At the Paris Review, Valerie Stivers takes on a literary baking challenge: crafting pies inspired by the works of Italo Calvino, using ingredients culled from his books and family history. “I must have been high on his genius, creativity, and playfulness when I attempted to climb into the trees myself,” she writes, “and invent a series of Calvino-inspired pies, interlocking like the chapters of If on a Winter’s Night a Traveler and utilizing tree fruits and tree nuts from The Baron in the Trees. My plan also drew on a biographical note of Calvino’s: his parents were botanists, and his father pioneered the cultivation of exotic tree fruits in Italy, which made me feel that any tree fruit or nut was fair game. These high-concept pies would use new-to-me techniques such as chiffon, Italian meringue, chilled custard filling, blind-baked crusts, and pudding layers.”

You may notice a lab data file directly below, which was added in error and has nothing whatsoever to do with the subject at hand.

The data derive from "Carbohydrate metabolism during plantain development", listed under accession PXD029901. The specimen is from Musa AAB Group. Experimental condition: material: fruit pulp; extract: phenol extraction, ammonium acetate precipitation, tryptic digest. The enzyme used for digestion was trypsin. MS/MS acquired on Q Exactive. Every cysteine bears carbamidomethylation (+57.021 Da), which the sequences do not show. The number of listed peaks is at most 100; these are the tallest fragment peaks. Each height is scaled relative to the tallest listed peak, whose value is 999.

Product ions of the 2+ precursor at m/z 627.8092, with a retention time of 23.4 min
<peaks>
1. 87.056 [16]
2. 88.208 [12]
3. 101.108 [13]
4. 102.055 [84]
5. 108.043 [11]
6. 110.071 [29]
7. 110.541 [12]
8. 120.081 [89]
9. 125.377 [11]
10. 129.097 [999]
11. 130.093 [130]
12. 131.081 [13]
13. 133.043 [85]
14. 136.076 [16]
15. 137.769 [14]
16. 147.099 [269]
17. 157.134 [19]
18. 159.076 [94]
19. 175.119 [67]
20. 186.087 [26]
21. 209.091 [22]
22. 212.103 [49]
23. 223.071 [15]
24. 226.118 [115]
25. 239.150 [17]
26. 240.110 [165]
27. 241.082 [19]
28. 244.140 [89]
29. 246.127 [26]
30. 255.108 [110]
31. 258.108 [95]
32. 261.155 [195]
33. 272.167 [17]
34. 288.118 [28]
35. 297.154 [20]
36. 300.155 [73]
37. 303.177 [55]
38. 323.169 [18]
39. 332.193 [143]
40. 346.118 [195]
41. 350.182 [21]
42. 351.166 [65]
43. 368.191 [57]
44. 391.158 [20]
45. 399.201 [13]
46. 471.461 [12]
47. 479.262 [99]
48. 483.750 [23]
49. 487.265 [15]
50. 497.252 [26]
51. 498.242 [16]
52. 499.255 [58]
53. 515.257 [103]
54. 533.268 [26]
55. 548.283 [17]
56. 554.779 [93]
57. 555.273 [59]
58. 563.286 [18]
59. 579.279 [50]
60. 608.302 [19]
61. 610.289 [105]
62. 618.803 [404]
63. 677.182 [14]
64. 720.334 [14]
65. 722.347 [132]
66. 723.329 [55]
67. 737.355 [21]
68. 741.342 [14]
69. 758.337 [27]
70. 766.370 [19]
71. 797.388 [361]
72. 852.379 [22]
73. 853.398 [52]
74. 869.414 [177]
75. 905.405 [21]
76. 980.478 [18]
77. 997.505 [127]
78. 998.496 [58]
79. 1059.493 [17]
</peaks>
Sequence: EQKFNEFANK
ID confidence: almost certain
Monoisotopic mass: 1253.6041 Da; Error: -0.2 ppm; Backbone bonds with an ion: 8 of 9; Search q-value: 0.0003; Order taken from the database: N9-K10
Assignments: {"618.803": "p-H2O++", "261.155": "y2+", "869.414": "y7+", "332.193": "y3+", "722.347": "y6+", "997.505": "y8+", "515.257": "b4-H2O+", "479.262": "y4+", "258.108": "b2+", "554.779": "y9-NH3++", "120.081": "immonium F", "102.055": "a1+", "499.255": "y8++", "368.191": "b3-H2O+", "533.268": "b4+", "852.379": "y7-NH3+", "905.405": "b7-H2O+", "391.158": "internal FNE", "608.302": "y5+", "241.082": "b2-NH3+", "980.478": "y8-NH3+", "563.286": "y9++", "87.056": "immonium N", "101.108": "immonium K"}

Liked watching Chimamanda Ngozi Adichie’s TED Talk last year? Then consider picking up a copy of We Should All Be Feminists. The longform essay, now published as an ebook original, was adapted from topics Adichie touched upon in her speech, among them the importance of being a feminist in the twenty-first century. You could also look back on Adichie’s Year in Reading piece.
In the latest issue of The New York Review of Books, Jean Strouse brings us inside John Singer Sargent’s inner circle. The exhibition, “Sargent: Portraits of Artists and Friends,” is on view at the New York Metropolitan Museum of Art until October 4th. You could also read Edra Ziesk’s piece on what makes a friend.
“I couldn’t put the books down. Now that so many of us complain of diminished attention spans— our own as well as our companions’—it’s worth asking what has made millions of readers willing to suspend their disbelief—to suspend their selves—for thousands of pages.” Why have so many people gone gaga for Ferrante and Knausgaard? We have our own theories as well.